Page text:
From the Back Cover
"The boat was eerily quiet and hot as an oven. Shirts came off and men were either in skivvy shirts or bare from the waist up. Every body glistened with sweat—some from the heat and some from just raw fear. Click . . . BANG! Click . . . BANG! Two more [depth charges], still very close. A couple of lightbulbs shattered. . . ." In this riveting personal account, an authentic American hero relives the perils and triumphs of eight harrowing patrols aboard one of America′s most successful World War II submarines. Courageous deeds and terror–filled moments—as well as the endless hard work of maintaining and operating a combat sub—are vividly recalled in James Calvert′s candid portrait. From rigorous training and shakedown cruises off the coast of New England, to tense patrols within shouting distance of Japan′s major cities, the progress of the newly commissioned USS Jack parallels Calvert′s own growth from callow ensign to charter member of one of the sharpest attack teams in the fleet. In June 1943, the Jack made its first patrol into Japanese waters, and Calvert began to build a reputation as a crack TDC operator—the crew member who set the torpedo′s course based on the approach officer′s readings. With Calvert at the TDC and his much admired skipper Tommy Dykers at the periscope, the Jack had five hits and four confirmed kills on its first patrol. The Jack′s fame grew. Despite recurring engine trouble, and the notorious failure of American torpedo detonators early in the war, the sub continued to take its toll on enemy shipping. At one point, Calvert hit an enemy vessel at 5,000 yards, roughly three times the maximum distance recommended for accurate torpedo shooting. The ship earned its nickname, "Jack the Pack," when a besieged Japanese admiral radioed for help, saying that he was under attack by a "wolf pack." Telling his story with sensitivity and great affection for his shipmates, Calvert combines an intimate knowledge of the nitty–gritty technical details of submarine warfare with the fast–paced action and nail–biting tension of a Tom Clancy novel. He relives long and terrifying hours spent hundreds of feet beneath the ocean′s surface, punctuated by the relentless click–BANG of exploding depth charges. He recounts the perilous nighttime cat–and–mouse games that Dykers played with convoy escorts, accompanied on the bridge by a crewman renowned for his night vision—and the disconcerting habit of singing "Nearer My God to Thee" whenever the situation got tense. And a lively account of a completely unauthorized tour of Tokyo before the official surrender recalls an escapade that nearly cost Calvert his career. Advance praise for Jim Calvert′s Silent Running "I am just one of many who experienced life on a submarine during World War II. Silent Running is a story sincerely told—free of any revisionism or cynicism—and I commend Vice Admiral Calvert for sharing this dramatic personal account of that difficult and exciting time." —President George Bush "Hardened old sub vet that I am, I still felt the need for two weeks R&R after reliving Jim′s only too realistic war patrolling adventures." —C. W. Nimitz, Jr., Rear Admiral, USN (Ret.) "I believe it is the best personal account yet written on U.S. submarine operations in the Second World War. . . . [Calvert] writes with lucidity and a rare candor. We get an extraordinary sense of what it was like, feeling the tensions and emotions, sharing the successes and disappointments. . . . This is a true story with real people, always gripping and sometimes tender. It is exciting to read and hard to put down. —J. L. Holloway, Admiral, USN (Ret.) President, Naval Historical Society Chief of Naval Operations, 1974–1978 "I knew Jim Calvert throughout the war, and in this book he has told the submarine story in a way that catches the flavor and tang of the real thing. This is the way it really was." —Frederick B. Warder, Rear Admiral, USN (Ret.) Legendary WWII skipper of the Seawolf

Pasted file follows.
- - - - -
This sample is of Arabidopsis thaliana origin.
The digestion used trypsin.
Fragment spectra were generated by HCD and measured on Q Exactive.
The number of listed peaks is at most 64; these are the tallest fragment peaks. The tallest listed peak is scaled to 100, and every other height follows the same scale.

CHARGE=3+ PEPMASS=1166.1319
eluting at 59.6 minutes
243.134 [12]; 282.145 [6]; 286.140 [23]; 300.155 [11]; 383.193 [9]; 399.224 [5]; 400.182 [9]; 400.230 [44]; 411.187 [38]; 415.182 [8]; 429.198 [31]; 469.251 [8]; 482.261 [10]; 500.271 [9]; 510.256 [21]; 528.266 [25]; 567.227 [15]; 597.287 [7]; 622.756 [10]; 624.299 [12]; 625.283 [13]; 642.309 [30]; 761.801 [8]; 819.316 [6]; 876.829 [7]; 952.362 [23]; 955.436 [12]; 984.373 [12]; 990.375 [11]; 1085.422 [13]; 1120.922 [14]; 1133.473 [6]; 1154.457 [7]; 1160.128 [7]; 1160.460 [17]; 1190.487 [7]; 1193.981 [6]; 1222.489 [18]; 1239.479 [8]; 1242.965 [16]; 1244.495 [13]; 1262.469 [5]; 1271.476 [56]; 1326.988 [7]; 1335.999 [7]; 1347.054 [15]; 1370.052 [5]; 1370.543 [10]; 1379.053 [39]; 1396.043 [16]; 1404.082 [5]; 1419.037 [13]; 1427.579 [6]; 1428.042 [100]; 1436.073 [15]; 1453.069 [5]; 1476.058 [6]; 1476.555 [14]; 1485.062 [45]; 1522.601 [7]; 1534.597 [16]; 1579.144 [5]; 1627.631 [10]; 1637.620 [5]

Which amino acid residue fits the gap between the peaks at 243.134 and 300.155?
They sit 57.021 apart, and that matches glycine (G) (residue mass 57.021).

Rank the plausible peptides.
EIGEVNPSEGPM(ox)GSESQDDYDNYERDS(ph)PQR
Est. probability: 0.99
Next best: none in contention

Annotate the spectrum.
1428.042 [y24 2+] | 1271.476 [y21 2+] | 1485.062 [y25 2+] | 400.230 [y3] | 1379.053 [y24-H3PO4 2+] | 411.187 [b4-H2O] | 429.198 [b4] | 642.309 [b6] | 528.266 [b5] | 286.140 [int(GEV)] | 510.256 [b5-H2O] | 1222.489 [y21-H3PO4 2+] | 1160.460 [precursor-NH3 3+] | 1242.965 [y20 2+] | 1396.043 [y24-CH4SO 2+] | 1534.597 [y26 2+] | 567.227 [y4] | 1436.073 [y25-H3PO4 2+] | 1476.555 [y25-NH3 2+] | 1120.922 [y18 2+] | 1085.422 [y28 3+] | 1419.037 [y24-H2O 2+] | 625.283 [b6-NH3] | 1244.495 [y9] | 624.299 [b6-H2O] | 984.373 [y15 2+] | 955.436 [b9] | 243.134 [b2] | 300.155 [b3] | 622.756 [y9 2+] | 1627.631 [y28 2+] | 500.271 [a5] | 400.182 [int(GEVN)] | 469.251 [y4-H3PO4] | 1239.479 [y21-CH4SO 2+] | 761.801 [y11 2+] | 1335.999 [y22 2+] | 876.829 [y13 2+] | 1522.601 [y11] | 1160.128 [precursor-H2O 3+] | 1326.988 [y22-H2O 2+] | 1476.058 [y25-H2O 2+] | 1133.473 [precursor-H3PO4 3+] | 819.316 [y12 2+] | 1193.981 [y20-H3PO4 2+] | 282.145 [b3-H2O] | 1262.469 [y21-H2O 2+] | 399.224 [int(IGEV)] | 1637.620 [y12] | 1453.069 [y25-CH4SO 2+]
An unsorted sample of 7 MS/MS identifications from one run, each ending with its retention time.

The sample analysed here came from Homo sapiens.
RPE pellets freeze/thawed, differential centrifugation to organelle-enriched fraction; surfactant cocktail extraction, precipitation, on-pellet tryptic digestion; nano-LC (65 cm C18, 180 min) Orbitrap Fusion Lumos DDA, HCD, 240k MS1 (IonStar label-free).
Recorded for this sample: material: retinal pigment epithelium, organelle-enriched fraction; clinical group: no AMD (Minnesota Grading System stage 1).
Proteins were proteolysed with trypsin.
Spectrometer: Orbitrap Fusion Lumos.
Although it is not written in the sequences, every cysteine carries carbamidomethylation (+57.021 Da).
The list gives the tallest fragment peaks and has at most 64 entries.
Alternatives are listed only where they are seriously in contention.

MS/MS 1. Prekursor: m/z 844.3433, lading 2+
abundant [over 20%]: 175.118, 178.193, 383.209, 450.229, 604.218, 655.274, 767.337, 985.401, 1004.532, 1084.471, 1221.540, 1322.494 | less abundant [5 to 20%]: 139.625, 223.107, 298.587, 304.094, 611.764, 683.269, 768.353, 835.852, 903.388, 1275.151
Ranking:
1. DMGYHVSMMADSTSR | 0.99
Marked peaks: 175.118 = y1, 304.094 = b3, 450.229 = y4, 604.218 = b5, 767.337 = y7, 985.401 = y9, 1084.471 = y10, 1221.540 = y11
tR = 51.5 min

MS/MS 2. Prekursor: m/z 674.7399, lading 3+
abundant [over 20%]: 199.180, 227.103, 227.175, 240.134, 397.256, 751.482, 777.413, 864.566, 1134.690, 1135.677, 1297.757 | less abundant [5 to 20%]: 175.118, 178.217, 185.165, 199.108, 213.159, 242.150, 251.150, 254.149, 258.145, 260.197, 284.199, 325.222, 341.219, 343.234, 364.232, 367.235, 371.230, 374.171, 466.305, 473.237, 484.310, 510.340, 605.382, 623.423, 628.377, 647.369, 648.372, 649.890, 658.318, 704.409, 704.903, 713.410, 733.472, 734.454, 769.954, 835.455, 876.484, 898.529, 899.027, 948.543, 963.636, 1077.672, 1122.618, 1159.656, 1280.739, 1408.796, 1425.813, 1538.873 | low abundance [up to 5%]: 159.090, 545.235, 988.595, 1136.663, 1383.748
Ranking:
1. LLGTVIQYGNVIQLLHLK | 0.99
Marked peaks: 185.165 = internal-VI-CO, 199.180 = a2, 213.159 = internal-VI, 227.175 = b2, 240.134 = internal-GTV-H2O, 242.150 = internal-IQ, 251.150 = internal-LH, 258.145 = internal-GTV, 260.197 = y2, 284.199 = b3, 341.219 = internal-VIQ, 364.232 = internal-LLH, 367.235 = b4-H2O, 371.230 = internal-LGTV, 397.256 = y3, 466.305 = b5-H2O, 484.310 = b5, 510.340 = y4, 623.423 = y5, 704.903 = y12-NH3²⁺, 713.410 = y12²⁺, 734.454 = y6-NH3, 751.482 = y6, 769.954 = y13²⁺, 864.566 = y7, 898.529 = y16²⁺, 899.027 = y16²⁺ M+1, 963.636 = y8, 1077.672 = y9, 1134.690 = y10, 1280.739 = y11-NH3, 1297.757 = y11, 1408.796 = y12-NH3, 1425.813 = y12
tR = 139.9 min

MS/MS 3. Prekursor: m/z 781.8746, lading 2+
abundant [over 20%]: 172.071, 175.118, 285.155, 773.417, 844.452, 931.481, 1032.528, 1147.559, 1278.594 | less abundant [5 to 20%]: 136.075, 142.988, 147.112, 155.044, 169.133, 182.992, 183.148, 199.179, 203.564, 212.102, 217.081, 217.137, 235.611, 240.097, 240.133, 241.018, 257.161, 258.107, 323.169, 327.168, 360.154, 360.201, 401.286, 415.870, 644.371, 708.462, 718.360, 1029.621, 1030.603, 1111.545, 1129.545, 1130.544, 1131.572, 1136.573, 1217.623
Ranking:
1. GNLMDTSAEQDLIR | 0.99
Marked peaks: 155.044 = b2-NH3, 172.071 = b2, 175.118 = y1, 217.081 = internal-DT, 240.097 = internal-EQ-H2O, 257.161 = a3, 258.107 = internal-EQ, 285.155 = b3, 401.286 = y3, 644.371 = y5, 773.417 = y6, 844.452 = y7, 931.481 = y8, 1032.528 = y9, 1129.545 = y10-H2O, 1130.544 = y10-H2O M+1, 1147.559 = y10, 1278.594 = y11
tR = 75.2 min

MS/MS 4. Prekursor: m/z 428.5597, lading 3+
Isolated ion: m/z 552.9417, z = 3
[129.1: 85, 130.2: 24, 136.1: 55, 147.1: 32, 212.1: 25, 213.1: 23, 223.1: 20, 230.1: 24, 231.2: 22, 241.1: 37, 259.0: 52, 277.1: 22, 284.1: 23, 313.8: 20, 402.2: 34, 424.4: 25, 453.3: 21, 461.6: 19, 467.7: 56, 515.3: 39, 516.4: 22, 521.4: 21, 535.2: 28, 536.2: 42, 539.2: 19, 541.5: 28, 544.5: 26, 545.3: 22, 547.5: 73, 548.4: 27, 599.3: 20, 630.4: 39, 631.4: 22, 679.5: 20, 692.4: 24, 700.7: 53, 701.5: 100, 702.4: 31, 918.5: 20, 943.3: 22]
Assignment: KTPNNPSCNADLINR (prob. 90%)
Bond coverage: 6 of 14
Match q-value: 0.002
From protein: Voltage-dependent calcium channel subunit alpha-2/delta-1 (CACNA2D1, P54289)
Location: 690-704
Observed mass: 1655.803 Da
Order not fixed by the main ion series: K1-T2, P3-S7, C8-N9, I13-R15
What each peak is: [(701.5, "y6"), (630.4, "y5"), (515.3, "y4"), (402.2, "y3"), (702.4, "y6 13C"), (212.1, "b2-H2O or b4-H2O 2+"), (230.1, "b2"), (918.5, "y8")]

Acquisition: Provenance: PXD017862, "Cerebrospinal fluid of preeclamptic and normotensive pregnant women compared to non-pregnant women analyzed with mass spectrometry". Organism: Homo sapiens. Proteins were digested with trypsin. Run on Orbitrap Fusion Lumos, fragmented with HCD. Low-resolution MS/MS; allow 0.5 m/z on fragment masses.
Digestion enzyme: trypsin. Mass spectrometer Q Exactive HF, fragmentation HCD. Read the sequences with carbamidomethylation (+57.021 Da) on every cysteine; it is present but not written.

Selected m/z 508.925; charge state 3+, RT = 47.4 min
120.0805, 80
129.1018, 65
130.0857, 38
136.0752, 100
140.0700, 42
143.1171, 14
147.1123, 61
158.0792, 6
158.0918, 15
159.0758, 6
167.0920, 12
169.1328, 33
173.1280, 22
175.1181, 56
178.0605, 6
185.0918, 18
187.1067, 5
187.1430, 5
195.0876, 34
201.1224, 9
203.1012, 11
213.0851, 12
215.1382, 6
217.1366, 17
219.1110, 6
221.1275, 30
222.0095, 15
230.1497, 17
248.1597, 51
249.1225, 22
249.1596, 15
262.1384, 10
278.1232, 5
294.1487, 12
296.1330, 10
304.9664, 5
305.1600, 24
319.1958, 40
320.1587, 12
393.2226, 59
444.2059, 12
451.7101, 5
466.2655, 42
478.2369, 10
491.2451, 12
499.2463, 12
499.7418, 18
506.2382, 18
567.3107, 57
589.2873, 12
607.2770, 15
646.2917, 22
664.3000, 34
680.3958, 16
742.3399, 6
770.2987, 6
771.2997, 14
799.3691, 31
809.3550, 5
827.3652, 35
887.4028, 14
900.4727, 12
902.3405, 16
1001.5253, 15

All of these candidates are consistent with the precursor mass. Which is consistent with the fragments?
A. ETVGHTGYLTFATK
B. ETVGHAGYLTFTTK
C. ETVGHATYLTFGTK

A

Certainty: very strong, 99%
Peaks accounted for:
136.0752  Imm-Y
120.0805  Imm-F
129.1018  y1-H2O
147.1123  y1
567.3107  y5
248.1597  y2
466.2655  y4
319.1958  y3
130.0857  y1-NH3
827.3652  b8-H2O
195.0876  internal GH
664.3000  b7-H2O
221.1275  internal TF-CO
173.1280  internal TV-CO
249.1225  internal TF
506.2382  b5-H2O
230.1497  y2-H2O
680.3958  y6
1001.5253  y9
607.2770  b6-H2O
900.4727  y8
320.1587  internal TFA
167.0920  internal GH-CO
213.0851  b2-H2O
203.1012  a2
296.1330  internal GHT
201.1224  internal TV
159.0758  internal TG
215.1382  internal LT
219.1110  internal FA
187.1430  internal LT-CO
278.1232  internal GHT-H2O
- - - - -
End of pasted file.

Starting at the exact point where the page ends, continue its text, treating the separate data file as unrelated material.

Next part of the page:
About the Author
JAMES F. CALVERT, Vice Admiral, USN (Ret.), was one of the Navy′s most decorated officers in World War II. After the war, he became the second skipper to command a U.S. nuclear–powered submarine. In 1959, his ship, the Skate, broke through the ice to surface at the North Pole––the first ship of any kind to reach that part of the earth on the surface. In 1964, he became the second–youngest rear admiral in the Navy′s history. Admiral Calvert served as superintendent of the U.S. Naval Academy and head of the Pacific fleet. After his retirement from the Navy, he became assistant to the chairman of the board of Texaco. Admiral Calvert is the author of Surface at the Pole, The Naval Profession, and A Promise to Our Country.